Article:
Explanation: This big space diamond has an estimated value of over 80 billion dollars. It’s only diamond in shape, though – asteroid 162173 Ryugu is thought to be composed of mostly nickel and iron. Asteroids like Ryugu are interesting for several reasons, perhaps foremost because they are near the Earth and might, one day in the far future, pose an impact threat. In the nearer term, Ryugu is interesting because it may be possible to send future spacecraft there to mine it, thus providing humanity with a new source of valuable metals. Scientifically, Ryugu is interesting because it carries information about how our Solar System formed billions of years ago, and why its orbit takes it so close to Earth. Japan’s robotic spacecraft Hayabusa2 just arrived at this one-kilometer wide asteroid in late June. The featured image shows surface structures unknown before spacecraft Hayabusa2’s arrival, including rock fields and craters. Within the next three months, Hayabusa2 is scheduled to unleash several probes, some that will land on Ryugu and hop around, while Hayabusa2 itself will mine just a little bit of the asteroid for return to Earth.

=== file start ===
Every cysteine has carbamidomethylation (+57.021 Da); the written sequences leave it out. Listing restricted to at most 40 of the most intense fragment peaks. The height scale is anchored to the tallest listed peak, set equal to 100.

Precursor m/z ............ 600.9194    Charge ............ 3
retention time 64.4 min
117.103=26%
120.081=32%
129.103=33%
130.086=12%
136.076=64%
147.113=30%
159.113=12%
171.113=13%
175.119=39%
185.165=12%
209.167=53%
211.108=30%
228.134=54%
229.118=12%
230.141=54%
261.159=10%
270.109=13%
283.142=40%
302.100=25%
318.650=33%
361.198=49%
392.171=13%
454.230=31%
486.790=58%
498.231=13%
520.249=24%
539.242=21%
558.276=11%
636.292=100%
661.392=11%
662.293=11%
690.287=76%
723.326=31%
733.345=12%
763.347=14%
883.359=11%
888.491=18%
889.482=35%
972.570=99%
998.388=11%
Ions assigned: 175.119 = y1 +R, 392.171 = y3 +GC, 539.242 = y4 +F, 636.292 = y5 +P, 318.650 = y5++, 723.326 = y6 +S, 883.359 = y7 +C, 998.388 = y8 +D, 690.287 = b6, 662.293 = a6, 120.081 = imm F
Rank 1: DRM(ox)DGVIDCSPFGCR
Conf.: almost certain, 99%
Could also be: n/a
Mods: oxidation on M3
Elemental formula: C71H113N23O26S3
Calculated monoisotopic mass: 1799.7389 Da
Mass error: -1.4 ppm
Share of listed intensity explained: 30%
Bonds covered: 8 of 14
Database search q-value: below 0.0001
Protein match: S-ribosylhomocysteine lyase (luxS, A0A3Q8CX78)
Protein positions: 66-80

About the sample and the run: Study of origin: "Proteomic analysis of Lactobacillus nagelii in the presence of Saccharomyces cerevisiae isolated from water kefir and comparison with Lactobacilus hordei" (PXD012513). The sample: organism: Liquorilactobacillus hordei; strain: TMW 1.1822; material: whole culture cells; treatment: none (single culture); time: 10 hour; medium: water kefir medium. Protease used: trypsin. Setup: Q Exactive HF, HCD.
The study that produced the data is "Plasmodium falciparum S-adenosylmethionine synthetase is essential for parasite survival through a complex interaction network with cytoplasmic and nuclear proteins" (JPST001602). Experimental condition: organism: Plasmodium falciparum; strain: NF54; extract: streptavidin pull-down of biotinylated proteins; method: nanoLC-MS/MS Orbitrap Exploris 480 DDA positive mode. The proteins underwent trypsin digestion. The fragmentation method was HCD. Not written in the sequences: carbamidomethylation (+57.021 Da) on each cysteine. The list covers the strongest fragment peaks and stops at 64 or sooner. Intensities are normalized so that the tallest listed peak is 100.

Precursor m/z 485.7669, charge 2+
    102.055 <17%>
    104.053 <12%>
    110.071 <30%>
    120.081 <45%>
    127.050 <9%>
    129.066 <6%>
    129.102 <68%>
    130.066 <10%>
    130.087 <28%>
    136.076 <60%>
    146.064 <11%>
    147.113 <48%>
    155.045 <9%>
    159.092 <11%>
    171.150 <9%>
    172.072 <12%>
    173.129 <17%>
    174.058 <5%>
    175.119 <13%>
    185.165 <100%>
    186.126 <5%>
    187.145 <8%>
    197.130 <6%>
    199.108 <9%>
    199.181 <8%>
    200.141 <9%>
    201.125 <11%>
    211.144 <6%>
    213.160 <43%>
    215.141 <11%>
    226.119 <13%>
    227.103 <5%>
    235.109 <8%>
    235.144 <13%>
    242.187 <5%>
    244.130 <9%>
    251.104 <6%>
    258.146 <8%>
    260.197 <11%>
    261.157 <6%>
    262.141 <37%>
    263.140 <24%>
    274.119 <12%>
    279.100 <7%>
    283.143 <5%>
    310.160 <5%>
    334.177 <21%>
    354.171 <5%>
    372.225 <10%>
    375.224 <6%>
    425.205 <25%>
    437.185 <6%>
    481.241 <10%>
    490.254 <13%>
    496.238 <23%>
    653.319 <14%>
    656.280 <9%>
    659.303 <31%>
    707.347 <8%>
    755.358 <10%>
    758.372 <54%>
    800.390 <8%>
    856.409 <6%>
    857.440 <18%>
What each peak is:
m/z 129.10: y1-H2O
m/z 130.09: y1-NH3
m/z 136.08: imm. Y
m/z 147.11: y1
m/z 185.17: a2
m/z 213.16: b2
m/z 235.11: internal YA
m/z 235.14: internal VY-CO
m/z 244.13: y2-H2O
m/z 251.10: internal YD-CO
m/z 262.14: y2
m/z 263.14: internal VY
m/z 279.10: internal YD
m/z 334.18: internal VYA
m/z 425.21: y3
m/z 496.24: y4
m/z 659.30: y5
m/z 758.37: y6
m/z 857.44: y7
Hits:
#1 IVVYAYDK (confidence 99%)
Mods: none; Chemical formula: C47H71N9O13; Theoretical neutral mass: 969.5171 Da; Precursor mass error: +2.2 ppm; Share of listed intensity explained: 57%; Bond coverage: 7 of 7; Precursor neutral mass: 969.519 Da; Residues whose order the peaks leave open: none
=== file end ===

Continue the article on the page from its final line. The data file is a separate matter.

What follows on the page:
∞ Source: apod.nasa.gov/apod/ap180822.html


PanSTARRS (2017 S3) in 2nd outburst

On 30 June Comet PanSTARRS 2017 S3 caught astronomers attention as the ball of ice and dust endured an outburst resulting in a jump in magnitude from 12.5 to 9.5. As a result, the comet’s tail became more prominent emitting the classic green colour that comet observers are used to. Over the next few of days, the eruption (and brightness) had faded. 


Around July 14, the comet was at it again. Austrian comet astrophotographer Michael Jäger took the above image of the comet showing another jump in magnitude and tail prominence. Over the past year it has always been speculated that this object could reach a brightness within binocular visibility, however at this rate the comet could even become naked eye before its perihelion on August 15, 2018. It’s certainly one to watch so below are some star charts to help observers keep track of it.


Visibility before perihelion